Publication: Monitor Volume: 4 Issue: 137

Russian space officials–and some Western ones as well– undoubtedly heaved some sighs of relief last week after the successful launch of a Zenit space booster from the Baikonur Cosmodrome in Kazakhstan. Aboard were six satellites from Russia, Australia, Chile, Germany, Israel and Thailand. Touted as the world’s most automated launch vehicle, the Ukrainian-built Zenit has had a spotty record, having failed seven times in twenty-eight launch attempts. Russia’s Military Space Forces–now part of the Strategic Missile Forces–took no chances with the latest launch. Originally scheduled for June 23, it had been postponed five times as technicians fiddled with balky components. The Zenit finally blasted off on July 10, following a final forty-two-minute delay.

There was a lot riding on the launch–not least of all the five foreign satellites. The Russians are eager to gain a larger share of the international launch business, and both Australia and Thailand were first-time users. Further, the international Sea Launch program is built around a modified Zenit launch vehicle: Had last week’s launch failed, that ambitious venture would probably have been set back significantly. On July 13, the Sea Lunch Commander–the ship that will control the Zenit launches from the project’s floating platform–arrived in Long Beach, California with two boosters on board. The platform itself is due to arrive in September. The two vessels will then sail for a Pacific Ocean launch area–where the first launch is scheduled for October.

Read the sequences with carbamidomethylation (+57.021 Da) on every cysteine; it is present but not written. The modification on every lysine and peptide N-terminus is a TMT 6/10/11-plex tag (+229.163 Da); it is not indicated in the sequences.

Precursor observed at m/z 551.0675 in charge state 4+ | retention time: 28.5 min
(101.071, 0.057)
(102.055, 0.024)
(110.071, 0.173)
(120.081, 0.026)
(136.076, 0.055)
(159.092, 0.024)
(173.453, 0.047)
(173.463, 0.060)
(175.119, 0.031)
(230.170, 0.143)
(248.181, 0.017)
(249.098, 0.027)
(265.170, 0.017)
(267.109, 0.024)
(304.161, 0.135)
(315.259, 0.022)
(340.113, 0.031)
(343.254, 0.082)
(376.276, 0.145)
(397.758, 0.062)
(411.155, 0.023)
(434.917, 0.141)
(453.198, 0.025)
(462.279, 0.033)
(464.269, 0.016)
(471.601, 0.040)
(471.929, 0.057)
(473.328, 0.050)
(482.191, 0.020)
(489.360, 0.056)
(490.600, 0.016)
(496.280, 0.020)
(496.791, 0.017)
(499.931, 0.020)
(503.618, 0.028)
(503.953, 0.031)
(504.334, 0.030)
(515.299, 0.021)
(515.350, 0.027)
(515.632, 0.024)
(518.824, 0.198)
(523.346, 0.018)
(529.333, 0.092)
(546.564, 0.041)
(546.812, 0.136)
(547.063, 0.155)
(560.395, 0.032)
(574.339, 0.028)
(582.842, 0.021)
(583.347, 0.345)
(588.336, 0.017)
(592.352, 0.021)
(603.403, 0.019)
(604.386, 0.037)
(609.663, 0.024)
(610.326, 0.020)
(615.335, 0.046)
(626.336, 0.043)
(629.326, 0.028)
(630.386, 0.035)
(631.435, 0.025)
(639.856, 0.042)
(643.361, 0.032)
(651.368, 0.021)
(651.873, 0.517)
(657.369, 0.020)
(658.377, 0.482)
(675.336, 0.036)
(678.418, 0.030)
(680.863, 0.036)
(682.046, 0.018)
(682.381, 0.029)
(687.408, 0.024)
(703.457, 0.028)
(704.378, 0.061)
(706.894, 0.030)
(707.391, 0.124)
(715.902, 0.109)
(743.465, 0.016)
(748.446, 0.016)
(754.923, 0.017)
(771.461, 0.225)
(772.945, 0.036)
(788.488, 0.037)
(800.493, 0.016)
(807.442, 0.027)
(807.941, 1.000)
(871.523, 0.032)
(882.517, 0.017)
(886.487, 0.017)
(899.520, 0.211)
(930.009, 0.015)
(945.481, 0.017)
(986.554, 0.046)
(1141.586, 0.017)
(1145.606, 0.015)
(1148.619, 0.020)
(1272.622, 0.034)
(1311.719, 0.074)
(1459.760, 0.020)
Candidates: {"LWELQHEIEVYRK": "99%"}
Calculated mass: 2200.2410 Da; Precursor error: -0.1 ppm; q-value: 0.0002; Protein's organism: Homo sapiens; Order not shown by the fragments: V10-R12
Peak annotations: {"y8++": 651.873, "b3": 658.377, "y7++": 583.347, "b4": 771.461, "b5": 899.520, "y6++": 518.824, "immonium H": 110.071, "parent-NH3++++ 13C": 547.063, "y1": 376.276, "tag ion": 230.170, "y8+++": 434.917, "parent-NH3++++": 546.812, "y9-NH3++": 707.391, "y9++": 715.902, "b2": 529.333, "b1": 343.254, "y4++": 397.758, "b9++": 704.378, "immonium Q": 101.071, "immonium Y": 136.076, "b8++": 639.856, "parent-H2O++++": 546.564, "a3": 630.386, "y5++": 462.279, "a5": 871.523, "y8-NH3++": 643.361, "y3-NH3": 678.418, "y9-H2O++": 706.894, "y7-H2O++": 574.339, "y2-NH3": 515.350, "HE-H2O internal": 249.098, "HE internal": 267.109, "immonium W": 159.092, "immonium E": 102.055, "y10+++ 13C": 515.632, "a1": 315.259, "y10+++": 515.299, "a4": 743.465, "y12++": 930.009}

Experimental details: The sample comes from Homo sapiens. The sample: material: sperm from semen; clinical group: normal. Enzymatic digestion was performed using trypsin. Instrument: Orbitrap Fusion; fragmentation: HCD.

Before then, the Zenit will need to pass another hurdle. In mid-August, the Russians plan to use this booster to launch twelve Globalstar telecommunications satellites in another important foreign venture. A failure would be a disaster for the Global Star project and would probably also have a negative impact on Sea Launch. (Russian and Western media, July 10, 13)